Conclusion : Editor’s Choice to Neo Forza NFP495 4TB Neo Forza is pricing the NFP495 4 TB at a highly impressive MSRP $175. This basically makes the drive the most affordable 4 TB M.2 NVMe SSD on the market. There's a bunch of QLC alternatives around these price points—which are definitely not recommended. Silicon Power XS70 (Phison E18) for $200 could be something worth considering as an alternative, but the E18 controller is much harder to keep cool. The strongest competitors are the various Maxiotech MAP1602 drives, like the Lexar NM790 and Netac NV7000-T that are sold for around $200, offering a little bit better performance at a slightly higher price point. Drives like the WD Black SN850X 4 TB or Samsung 990 Pro 4 TB are way too expensive in comparison, around $290 to $300. If you like to have a ton of storage at a competitive price point, then the Neo Forza NFP495 should definitely be on your shopping list. In all our testing we haven't encountered a single controller crash, data loss, or similar issue.
About NFP495 (TenaFE & YMTC) The Neo Forza NFP495 is the company's new solid-state drive release for H2 2023. It is built on the brand-new TenaFE TC2201 SSD controller. TenaFE, which is headquartered in California and Beijing, was established in 2019 by storage industry veterans to compete with existing players like Phison, Innogrit, SMI and other OEM SSD controller makers. The TenaFE TC2201 is a four-channel controller with support for NVMe 1.4, that's designed for DRAM-less operation, using 64 MB HMB to help provide speedy access to the mapping tables of the SSD. Neo Forza opted for YTMC 232-layer TLC NAND, which is taking the market by storm and has established itself as a viable alternative to offerings from Micron and Kioxia.
NFP495 (TenaFE TC2201) Synthetic Test Results In our synthetic tests the drive does well, but fails to stand out. Random reads are good, reaching performance levels that are close enough to major competitors like the Samsung 980 Pro, WD SN850 and Acer Predator GM7. Random writes on the other hand are very weak, the drive is among the slowest M.2 NVMe drive in this category—definitely something that TenaFE should improve. Random writes are a difficult task for DRAM-less SSDs, because they depend very much on the performance of access to the mapping tables, which keep track of where a certain piece of data is located. Sequential read-write throughputs are much better, reaching 4.5 GB/s. It also has a large SLC cache.
NFP495 (TenaFE TC2201) Real-World Tests Results While synthetic-tests can certainly be useful they only provide a partial picture, hence why real-life performance testing is so important. We tested the drive at 80% full, which puts additional stress on the controller and its algorithms. The NFP495 does very well and is able to compete with drives like Samsung 980 Pro and Acer Predator GM7. There's still several drives that are faster, like the Samsung 990 Pro, the WD Black SN770, Kingston KC3000 (Phison E18) and Solidigm P44 Pro but differences are fairly small though.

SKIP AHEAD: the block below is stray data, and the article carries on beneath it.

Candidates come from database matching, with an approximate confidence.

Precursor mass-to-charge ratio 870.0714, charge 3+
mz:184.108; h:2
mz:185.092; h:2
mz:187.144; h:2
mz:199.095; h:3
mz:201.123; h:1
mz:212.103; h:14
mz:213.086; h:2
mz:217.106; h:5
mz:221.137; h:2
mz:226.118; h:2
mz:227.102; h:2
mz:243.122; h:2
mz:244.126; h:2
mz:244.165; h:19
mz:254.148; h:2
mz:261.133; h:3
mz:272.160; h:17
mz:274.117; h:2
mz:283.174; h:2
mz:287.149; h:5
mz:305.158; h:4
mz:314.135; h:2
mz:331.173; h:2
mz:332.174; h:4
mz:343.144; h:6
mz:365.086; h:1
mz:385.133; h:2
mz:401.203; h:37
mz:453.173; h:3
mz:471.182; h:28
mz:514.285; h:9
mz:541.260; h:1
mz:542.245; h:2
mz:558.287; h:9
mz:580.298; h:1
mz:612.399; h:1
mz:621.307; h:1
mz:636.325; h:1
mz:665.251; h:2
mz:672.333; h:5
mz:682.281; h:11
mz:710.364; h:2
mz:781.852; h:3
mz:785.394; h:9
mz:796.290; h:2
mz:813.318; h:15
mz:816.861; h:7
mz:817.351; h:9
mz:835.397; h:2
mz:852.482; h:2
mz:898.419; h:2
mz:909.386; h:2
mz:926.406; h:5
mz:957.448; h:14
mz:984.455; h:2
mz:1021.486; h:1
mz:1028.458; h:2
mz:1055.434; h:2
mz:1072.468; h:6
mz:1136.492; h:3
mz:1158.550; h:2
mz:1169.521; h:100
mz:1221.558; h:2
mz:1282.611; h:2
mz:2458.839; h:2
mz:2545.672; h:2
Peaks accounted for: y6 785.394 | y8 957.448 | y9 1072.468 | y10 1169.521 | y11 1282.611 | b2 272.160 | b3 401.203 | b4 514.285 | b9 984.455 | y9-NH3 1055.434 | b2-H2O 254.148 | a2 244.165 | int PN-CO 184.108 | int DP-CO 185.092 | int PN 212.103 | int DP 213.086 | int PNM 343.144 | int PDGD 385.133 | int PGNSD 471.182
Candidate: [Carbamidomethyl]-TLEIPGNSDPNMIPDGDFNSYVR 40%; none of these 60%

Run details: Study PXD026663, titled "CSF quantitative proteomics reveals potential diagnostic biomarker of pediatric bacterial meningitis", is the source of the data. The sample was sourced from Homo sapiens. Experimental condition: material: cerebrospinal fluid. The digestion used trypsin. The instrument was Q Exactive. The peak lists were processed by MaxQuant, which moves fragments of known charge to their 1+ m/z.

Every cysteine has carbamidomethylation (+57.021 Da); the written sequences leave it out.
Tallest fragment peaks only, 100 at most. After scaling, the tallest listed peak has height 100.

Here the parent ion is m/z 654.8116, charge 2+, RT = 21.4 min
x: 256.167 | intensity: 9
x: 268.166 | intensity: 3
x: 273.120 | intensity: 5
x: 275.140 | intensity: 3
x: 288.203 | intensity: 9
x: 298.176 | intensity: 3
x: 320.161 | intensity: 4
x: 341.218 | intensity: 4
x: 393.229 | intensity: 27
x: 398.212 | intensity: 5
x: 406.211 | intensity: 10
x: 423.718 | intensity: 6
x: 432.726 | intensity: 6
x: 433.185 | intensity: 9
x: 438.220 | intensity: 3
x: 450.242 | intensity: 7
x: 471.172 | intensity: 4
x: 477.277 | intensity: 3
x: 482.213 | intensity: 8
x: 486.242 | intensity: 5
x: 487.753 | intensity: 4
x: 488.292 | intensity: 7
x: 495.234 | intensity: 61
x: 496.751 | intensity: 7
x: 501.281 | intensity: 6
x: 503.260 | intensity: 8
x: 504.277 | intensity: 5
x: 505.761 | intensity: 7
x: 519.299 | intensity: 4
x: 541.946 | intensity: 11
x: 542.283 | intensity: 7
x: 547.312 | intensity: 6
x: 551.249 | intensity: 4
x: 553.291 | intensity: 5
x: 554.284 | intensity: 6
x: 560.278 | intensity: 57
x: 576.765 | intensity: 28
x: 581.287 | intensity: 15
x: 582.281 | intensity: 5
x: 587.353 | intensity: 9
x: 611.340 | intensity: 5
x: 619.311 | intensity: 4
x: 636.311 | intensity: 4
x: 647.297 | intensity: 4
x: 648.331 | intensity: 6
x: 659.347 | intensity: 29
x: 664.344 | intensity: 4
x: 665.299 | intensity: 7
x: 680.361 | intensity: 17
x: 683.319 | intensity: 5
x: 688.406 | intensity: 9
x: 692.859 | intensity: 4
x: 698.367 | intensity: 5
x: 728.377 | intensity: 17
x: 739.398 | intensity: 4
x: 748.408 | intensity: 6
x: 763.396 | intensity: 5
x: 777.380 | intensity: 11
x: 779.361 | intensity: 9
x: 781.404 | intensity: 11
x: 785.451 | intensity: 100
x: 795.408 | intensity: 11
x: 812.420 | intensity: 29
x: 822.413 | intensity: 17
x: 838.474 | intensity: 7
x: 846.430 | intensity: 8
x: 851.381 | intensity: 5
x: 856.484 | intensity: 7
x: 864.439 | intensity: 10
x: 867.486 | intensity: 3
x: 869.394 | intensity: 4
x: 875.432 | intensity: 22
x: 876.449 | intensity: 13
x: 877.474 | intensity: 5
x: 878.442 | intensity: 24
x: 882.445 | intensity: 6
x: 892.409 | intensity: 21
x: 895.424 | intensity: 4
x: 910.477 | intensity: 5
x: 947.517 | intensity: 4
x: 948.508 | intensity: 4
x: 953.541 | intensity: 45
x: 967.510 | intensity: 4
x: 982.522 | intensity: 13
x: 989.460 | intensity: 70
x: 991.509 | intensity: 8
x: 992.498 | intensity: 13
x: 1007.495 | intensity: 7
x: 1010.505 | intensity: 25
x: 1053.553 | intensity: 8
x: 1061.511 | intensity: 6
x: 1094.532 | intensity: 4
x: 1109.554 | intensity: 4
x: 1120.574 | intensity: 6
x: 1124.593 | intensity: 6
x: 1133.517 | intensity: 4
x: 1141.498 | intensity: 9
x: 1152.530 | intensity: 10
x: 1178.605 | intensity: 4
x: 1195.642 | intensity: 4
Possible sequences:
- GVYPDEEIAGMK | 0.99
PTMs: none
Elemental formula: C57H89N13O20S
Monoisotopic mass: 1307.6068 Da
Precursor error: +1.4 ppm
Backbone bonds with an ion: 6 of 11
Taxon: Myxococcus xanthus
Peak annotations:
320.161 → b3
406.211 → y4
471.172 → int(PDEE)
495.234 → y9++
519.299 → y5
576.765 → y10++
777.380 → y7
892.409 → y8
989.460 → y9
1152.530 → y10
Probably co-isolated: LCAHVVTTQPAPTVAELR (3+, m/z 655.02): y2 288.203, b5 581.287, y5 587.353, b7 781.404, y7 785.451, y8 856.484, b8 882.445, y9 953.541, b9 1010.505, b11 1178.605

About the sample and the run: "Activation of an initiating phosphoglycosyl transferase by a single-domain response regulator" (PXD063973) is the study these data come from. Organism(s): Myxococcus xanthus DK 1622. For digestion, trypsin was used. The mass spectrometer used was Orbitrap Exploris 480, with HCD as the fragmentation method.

NFP495 High CP-Ratio Overall the NFP495 is an excellent SSD especially when considering its highly competitive price point. Compared to other value-oriented drives, the sequential write performance is much better. You get single-threaded writes that reach up to 4.5 GB/s, with a large SLC cache. Filling the whole 4 TB capacity completed at 1.4 GB/s, which is much better than many low-cost alternatives.
NFP 495 Energy-Efficient, Less Heat : Good for Laptops The TC2201 controller is a fairly energy-efficient which doesn't generate a lot of heat. This makes it fairly easy to keep the drive cool, even without a bulky heatsink. We did see a little bit of thermal throttling in our worst-case thermal loading test, but it was well-behaved, still reaching 3 GB/s in that state. Energy efficiency is good, we were able to reach the lowest L1 ASPM power state, which makes the drive fit for use in laptops, where power consumption matters a lot. We measured maximum power draw at around 5 W, which is considerably less than what's consumed by Phison E18, for example.
Improvement Suggestion to TenaFE We specifically benchmarked Random Reads over various test area sizes, a test that's designed to determine how well the controller handles DRAM-less operation. Remember, TenaFE advertises "optimized for DRAM-less." While the results with a small test area sizes are "good," IOPS drop rapidly for random writes spread over an area between 8 GB and 40 GB, where the drive is weaker than most alternatives—we’re not impressed. While most consumer workloads are localized to a small area, there's some that touch a larger working set, which means lower performance in those specific cases. For larger work areas over 50 GB, the controller does catch up, but we'd rather have better performance with smaller test sizes. Random writes are very weak, the drive is among the slowest M.2 NVMe drive in this category—definitely something that TenaFE should improve.
Original full detailed review :